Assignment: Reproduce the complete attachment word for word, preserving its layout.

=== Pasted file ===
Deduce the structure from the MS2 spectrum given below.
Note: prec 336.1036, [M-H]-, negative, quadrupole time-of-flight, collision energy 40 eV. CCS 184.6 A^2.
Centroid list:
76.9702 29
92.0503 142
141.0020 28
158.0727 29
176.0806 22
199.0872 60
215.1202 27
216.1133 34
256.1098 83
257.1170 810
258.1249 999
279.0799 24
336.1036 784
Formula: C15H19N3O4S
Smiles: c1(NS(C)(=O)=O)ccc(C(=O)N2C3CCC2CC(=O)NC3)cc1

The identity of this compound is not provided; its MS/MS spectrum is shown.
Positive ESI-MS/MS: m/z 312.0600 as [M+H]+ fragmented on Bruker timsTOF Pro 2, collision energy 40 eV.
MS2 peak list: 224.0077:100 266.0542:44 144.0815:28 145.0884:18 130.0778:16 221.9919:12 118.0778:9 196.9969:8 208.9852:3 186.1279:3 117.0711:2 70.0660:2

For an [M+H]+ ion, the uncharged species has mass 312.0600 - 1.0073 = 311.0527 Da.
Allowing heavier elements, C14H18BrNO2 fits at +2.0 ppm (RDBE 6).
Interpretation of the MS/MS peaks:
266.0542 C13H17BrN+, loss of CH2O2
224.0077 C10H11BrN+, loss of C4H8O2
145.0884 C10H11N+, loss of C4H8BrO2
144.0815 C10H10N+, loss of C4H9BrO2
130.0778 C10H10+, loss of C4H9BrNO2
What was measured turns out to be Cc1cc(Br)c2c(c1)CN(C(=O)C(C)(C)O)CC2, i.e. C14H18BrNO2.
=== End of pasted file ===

Deduce the structure from the MS2 spectrum given below.
Note: prec 336.1036, [M-H]-, negative, quadrupole time-of-flight, collision energy 40 eV. CCS 184.6 A^2.
Centroid list:
76.9702 29
92.0503 142
141.0020 28
158.0727 29
176.0806 22
199.0872 60
215.1202 27
216.1133 34
256.1098 83
257.1170 810
258.1249 999
279.0799 24
336.1036 784
Formula: C15H19N3O4S
Smiles: c1(NS(C)(=O)=O)ccc(C(=O)N2C3CCC2CC(=O)NC3)cc1

The identity of this compound is not provided; its MS/MS spectrum is shown.
Positive ESI-MS/MS: m/z 312.0600 as [M+H]+ fragmented on Bruker timsTOF Pro 2, collision energy 40 eV.
MS2 peak list: 224.0077:100 266.0542:44 144.0815:28 145.0884:18 130.0778:16 221.9919:12 118.0778:9 196.9969:8 208.9852:3 186.1279:3 117.0711:2 70.0660:2

For an [M+H]+ ion, the uncharged species has mass 312.0600 - 1.0073 = 311.0527 Da.
Allowing heavier elements, C14H18BrNO2 fits at +2.0 ppm (RDBE 6).
Interpretation of the MS/MS peaks:
266.0542 C13H17BrN+, loss of CH2O2
224.0077 C10H11BrN+, loss of C4H8O2
145.0884 C10H11N+, loss of C4H8BrO2
144.0815 C10H10N+, loss of C4H9BrO2
130.0778 C10H10+, loss of C4H9BrNO2
What was measured turns out to be Cc1cc(Br)c2c(c1)CN(C(=O)C(C)(C)O)CC2, i.e. C14H18BrNO2.